“Oh, my God — bees, bees, millions of bees!”
A renowned entomologist (Michael Caine) clashes with a military general (Richard Widmark) over how to deal with an attack by killer bees.
Genres, Themes, Actors, and Directors:
- Cameron Mitchell Films
- Disaster Flicks
- Fred MacMurray Films
- Henry Fonda Films
- Jose Ferrer Films
- Katharine Ross Films
- Killer Animals
- Lee Grant Films
- Michael Caine Films
- Olivia de Havilland Films
- Richard Widmark Films
Helmed by famed “Master of Disaster” Irwin Allen (producer of The Poseiden Adventure and The Towering Inferno), The Swarm is an astonishingly boring mess of trite dialogue, ridiculous scenarios, and embarrassing performances by a host of big-name, Oscar-winning actors who should have known better than to attach themselves to this project. Those who argue that Michael Caine is incapable of giving a bad performance, for instance, need look no further than his role here as the film’s Hero, Dr. Crane. Meanwhile, he’s matched by Katherine Ross’s outrageously wooden performance as the requisite Beautiful Female Doctor who conveniently serves as Crane’s Love Interest; she possesses not a shred of conviction in this role. Aging screen legends Olivia De Havilland, Fred McMurray, and Ben Johnson try gamely, but ultimately embarrass themselves in an utterly gratuitous “romantic triangle” subplot.
Faring only marginally better are Richard Widmark as the Crusty General (Caine’s central nemesis):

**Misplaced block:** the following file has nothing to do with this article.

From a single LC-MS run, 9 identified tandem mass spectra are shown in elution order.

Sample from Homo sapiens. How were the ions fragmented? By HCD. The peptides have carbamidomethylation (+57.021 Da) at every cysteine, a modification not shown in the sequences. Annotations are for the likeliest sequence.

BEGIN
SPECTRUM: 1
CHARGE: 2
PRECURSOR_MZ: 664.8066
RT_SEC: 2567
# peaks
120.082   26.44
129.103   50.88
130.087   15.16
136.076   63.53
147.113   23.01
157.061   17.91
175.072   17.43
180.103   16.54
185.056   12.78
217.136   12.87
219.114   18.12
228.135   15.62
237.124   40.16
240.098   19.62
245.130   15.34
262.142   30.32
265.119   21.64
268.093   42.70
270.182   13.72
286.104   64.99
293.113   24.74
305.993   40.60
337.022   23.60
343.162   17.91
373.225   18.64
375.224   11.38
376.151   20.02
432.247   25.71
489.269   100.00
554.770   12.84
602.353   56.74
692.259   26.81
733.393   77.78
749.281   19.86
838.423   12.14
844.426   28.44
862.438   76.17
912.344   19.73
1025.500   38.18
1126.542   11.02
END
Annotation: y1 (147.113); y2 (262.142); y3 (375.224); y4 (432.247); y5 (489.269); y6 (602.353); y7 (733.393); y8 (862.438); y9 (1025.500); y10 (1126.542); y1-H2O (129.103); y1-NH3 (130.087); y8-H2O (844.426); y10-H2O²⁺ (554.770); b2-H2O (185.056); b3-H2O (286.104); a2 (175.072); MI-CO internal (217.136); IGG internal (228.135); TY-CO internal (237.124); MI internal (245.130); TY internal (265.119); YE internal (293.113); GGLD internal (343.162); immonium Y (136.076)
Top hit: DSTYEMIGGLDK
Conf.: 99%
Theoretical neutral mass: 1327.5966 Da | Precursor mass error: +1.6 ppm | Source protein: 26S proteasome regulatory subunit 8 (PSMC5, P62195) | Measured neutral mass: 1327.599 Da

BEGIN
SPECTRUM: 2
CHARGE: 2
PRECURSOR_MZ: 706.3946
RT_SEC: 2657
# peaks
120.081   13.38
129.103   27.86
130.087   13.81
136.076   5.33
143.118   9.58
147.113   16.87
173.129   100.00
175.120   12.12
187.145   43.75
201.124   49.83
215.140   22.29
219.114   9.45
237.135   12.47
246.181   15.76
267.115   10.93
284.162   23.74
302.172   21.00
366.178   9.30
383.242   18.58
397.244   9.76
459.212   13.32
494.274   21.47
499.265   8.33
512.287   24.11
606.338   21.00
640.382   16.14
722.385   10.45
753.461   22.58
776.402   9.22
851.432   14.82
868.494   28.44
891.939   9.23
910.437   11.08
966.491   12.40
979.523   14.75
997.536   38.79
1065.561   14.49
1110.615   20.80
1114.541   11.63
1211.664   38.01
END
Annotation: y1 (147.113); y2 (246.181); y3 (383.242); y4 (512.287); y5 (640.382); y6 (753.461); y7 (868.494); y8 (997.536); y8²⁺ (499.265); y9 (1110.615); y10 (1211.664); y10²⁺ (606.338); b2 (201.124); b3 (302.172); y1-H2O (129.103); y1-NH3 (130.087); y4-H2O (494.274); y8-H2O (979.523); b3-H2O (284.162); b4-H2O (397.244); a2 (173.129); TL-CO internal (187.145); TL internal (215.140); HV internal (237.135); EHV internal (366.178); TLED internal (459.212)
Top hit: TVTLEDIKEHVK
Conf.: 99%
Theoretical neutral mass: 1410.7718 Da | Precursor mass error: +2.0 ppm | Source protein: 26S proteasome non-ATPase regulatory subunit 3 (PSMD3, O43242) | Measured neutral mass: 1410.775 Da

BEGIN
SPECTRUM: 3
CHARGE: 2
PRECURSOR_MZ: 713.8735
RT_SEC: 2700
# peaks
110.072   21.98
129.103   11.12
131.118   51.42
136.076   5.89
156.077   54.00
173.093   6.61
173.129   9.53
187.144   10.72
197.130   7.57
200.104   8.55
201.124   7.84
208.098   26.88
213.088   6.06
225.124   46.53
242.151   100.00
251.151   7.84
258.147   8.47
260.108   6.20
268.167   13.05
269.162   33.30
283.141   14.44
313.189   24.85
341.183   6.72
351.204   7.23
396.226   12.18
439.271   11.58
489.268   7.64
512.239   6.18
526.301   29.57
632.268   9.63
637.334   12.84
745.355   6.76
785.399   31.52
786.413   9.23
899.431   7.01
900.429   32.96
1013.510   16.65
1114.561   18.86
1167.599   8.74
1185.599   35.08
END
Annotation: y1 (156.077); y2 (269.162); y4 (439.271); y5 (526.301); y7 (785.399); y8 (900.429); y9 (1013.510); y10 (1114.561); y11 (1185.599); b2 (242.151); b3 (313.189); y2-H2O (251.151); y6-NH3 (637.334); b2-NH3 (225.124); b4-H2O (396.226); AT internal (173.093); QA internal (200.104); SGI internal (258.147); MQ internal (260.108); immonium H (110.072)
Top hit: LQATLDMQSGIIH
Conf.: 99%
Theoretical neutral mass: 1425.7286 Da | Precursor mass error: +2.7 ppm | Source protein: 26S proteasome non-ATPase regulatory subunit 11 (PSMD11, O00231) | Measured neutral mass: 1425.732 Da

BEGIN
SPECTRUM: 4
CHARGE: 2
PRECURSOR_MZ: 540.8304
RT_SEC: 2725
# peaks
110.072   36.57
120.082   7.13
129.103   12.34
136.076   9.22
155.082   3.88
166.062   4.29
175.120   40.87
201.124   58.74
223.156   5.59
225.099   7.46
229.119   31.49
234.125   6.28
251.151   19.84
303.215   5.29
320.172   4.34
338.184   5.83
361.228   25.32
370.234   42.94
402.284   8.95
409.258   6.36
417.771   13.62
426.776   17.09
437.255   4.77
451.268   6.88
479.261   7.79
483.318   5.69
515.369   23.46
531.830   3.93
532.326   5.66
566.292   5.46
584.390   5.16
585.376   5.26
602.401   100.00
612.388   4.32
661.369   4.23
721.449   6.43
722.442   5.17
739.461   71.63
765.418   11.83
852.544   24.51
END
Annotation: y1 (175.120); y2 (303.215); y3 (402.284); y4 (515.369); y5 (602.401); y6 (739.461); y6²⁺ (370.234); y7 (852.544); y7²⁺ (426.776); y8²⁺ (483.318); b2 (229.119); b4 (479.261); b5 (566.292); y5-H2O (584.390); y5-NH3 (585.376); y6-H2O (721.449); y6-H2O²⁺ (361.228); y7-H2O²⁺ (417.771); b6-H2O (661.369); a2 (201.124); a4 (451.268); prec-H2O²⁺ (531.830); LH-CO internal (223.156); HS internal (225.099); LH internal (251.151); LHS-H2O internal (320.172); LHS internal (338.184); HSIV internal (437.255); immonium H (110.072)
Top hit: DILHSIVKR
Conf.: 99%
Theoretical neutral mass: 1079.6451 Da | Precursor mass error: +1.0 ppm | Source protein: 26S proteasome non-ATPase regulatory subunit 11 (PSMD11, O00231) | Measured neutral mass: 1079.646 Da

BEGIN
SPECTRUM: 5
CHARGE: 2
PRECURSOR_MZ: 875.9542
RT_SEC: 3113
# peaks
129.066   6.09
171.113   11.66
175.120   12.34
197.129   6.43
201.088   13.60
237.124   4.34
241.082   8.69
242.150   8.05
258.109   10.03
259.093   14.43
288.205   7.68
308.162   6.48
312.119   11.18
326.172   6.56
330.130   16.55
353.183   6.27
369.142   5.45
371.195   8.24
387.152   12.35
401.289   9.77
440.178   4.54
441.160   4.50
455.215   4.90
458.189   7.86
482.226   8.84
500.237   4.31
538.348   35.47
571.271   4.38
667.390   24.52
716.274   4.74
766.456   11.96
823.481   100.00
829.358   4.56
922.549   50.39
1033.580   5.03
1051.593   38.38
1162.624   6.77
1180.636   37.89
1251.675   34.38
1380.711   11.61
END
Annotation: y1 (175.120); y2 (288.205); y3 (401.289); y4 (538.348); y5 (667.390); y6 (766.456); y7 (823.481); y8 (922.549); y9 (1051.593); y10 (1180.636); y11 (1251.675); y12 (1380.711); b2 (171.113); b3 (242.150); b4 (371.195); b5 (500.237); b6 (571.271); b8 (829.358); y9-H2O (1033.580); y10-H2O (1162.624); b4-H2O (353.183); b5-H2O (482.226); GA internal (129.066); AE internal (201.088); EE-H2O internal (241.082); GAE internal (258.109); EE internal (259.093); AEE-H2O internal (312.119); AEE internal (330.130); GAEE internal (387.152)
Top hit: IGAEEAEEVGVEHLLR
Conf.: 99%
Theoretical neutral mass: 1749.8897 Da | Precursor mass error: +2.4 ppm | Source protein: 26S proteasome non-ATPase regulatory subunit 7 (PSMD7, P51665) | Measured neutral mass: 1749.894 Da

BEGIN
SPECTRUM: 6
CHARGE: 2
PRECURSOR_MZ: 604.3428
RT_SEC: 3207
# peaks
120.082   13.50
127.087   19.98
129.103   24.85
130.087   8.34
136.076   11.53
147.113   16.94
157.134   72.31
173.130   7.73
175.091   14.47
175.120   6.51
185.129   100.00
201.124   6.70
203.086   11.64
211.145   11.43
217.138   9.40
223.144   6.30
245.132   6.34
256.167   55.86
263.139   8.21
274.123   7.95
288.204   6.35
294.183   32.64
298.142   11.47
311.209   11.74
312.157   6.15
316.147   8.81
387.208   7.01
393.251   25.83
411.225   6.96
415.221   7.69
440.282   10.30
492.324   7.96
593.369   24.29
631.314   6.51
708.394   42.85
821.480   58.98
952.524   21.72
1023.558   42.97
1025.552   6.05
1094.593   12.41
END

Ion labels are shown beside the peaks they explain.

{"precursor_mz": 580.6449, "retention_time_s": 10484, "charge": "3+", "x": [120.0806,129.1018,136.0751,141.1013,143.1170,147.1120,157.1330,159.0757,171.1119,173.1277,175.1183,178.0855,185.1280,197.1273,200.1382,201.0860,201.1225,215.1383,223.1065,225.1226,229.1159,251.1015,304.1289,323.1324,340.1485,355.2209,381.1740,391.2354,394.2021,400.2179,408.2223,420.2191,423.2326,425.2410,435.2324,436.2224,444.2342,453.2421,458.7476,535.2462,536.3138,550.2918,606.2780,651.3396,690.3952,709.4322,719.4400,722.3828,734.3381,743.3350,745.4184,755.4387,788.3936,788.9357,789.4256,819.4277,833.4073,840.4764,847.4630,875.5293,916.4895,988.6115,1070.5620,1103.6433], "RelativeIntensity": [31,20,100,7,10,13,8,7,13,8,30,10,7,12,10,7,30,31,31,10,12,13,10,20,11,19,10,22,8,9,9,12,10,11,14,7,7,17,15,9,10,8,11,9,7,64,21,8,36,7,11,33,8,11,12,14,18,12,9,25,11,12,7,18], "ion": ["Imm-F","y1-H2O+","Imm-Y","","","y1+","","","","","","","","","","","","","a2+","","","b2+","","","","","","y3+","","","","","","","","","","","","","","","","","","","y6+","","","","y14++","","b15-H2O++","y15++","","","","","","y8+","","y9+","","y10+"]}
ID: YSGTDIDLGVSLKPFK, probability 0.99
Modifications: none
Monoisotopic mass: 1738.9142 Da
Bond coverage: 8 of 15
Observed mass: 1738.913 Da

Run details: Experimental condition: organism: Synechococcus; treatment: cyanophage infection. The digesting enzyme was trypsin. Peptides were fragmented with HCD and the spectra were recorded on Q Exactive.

and Henry Fonda as a Renowned Scientist who may or may not be able to develop an antidote to the killer bees’ venom.
Other big names (Lee Grant as The Newscaster, Patty Duke as The Pregnant Woman in Distress, etc.) have such inconsequential roles that they’re barely worth mentioning.
Fortunately, The Swarm is just bad enough to provide some unintentional chuckles throughout its otherwise unendurable running time. Allen’s use of slow-motion at critical attack times — the initial Idyllic Picnic Scene, for instance, or the Schoolyard Deluge — is good for a few laughs, as is Widmark’s consistent labeling of the bees as “Africans”, which provides a jaw-droppingly offensive commentary throughout the film: “By tomorrow there will be no more Africans — at least not in the Houston sector.” Much less amusing is Allen’s deathly slow pacing, which effectively nullifies any potential for terror the film may have possessed.
Redeeming Qualities and Moments:
- Unintentionally campy performances and dialogue
- A few mildly freaky scenes of “killer bees” (though they’re too little, too late)
No, unless you’re curious. Listed as a Camp Classic in the back of Peary’s book.